Building Construction Campers Think Small

Building Construction Campers Think Small

Aug 4th, 2017

Tiny, in fact. This summer nearly 30 rising eleventh and twelfth grade students began construction on a tiny house on wheels during Building Construction Camp. Conducted by faculty, staff and students from Auburn’s McWhorter School of Building Science, the camp is a venture to introduce students to a career in construction.

 

Mike Hosey, McWhorter School of Building Science Field Lab Manager and professor, was in charge of this summer’s camp. During their week-long stay on campus, participants learned about estimating, scheduling, and construction safety— including how to use power tools. Several faculty members also were on hand to teach at the camp.

 

Professor Eric Wetzel demonstrated an advanced 3D model in a virtual environment in the CIT (Construction Information Technology) 3-D modeling class. Campers could visualize the finished tiny house on wheels. Students put on special glasses, and were able to walk inside and go up the loft, walk around the outside and actually see what it would look like before it was even built.

 

Other classes included a safety and control class taught by Professor Alan Bugg, in which they learned to work with safety as a priority and to use power tools and ladders. Campers learned about scheduling from Professor Paul Holley and estimating from Professor Lauren Redden. They also were taught about construction materials and methods and how to plan and safely manage a construction project.

 

Campers worked on the construction project at the Building Science Field Lab under the direction of Hosey. The final product will be a house that measures 8' x 18', equipped with a kitchen, a bathroom and shower, a stacked washer and dryer unit, a fold-out dining table, and a futon. A (8' x 12') loft that can accommodate a queen-size bed will have with a sky light. A 3-foot porch will complete the house.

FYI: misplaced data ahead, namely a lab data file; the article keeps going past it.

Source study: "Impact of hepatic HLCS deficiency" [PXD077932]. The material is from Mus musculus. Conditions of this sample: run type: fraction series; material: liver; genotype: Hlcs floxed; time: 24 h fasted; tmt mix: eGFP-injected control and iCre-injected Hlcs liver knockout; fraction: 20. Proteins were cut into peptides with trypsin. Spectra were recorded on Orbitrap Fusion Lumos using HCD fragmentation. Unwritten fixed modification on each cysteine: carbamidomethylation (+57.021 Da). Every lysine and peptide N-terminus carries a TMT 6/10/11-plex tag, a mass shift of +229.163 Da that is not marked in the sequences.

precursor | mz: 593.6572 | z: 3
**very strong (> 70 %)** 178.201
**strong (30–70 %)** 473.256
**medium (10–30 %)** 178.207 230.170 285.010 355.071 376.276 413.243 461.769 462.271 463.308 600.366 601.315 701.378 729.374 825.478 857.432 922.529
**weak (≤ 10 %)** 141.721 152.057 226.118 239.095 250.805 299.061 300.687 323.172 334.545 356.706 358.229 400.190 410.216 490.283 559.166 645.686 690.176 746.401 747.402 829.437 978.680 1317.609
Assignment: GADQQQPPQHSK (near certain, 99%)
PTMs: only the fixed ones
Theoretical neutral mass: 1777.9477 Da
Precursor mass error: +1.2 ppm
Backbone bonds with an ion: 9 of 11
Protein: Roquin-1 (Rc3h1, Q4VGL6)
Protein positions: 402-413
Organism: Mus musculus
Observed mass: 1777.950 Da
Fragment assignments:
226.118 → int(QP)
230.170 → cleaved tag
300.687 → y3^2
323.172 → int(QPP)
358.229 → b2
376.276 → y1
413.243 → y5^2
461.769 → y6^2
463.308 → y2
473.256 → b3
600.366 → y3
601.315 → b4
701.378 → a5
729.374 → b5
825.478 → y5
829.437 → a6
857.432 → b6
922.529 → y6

“Students got a first-hand look at what a career in construction and the Building Science program might entail,” said Hosey. “There were opportunities for hands-on experience, and each participant utilized and practiced their learned skills throughout the week while working together to build the tiny house. As functional as a traditional home, the tiny house will be built to last and uses traditional building techniques and materials. The completed house will be donated to the Fuller Center, a non-profit ecumenical Christian housing ministry. Students are initiated into service learning where they are doing something for their community.”

 

Rhodes Miller, a high school student from Dallas, Texas, was one of the students on campus for the camp. “I’ve learned a lot about construction at this camp in the past few days and it really makes me want to pursue a career in construction,” said Miller.

 

Kimberly Tafolla, another camper, felt that the work was a lot harder than it seemed. “Although I still want to go into the construction industry, I prefer to go into estimating and scheduling.”

 

The camp was organized by Auburn Youth Programs in the Office of Professional and Continuing Education. Summer programs are designed to educate and inspire youth in a variety of academic, athletic and extracurricular endeavors. Camp participants stay at Auburn's resident dormitories, eat at campus dining facilities, and enjoy evening social and recreational activities under 24/7 supervision.